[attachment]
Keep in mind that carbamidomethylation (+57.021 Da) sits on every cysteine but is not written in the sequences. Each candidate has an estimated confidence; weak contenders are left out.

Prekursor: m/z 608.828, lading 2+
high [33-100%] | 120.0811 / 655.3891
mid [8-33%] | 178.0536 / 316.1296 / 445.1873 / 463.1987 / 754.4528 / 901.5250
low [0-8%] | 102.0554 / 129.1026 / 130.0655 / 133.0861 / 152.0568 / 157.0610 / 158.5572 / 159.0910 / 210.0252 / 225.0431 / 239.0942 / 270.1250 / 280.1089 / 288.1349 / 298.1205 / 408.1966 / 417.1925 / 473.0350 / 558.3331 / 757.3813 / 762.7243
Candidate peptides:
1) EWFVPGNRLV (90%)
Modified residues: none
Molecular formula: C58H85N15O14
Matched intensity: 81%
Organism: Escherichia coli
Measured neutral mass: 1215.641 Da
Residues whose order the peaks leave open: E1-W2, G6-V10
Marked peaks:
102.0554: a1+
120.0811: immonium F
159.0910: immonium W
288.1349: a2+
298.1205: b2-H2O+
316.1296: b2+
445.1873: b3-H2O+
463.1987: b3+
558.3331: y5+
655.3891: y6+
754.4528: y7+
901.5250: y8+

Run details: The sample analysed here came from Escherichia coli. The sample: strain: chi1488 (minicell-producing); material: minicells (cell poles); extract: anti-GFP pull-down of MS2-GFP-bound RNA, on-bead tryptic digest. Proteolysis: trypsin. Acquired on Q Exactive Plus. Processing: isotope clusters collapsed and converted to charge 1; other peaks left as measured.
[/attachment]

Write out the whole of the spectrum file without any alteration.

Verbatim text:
Keep in mind that carbamidomethylation (+57.021 Da) sits on every cysteine but is not written in the sequences. Each candidate has an estimated confidence; weak contenders are left out.

Prekursor: m/z 608.828, lading 2+
high [33-100%] | 120.0811 / 655.3891
mid [8-33%] | 178.0536 / 316.1296 / 445.1873 / 463.1987 / 754.4528 / 901.5250
low [0-8%] | 102.0554 / 129.1026 / 130.0655 / 133.0861 / 152.0568 / 157.0610 / 158.5572 / 159.0910 / 210.0252 / 225.0431 / 239.0942 / 270.1250 / 280.1089 / 288.1349 / 298.1205 / 408.1966 / 417.1925 / 473.0350 / 558.3331 / 757.3813 / 762.7243
Candidate peptides:
1) EWFVPGNRLV (90%)
Modified residues: none
Molecular formula: C58H85N15O14
Matched intensity: 81%
Organism: Escherichia coli
Measured neutral mass: 1215.641 Da
Residues whose order the peaks leave open: E1-W2, G6-V10
Marked peaks:
102.0554: a1+
120.0811: immonium F
159.0910: immonium W
288.1349: a2+
298.1205: b2-H2O+
316.1296: b2+
445.1873: b3-H2O+
463.1987: b3+
558.3331: y5+
655.3891: y6+
754.4528: y7+
901.5250: y8+

Run details: The sample analysed here came from Escherichia coli. The sample: strain: chi1488 (minicell-producing); material: minicells (cell poles); extract: anti-GFP pull-down of MS2-GFP-bound RNA, on-bead tryptic digest. Proteolysis: trypsin. Acquired on Q Exactive Plus. Processing: isotope clusters collapsed and converted to charge 1; other peaks left as measured.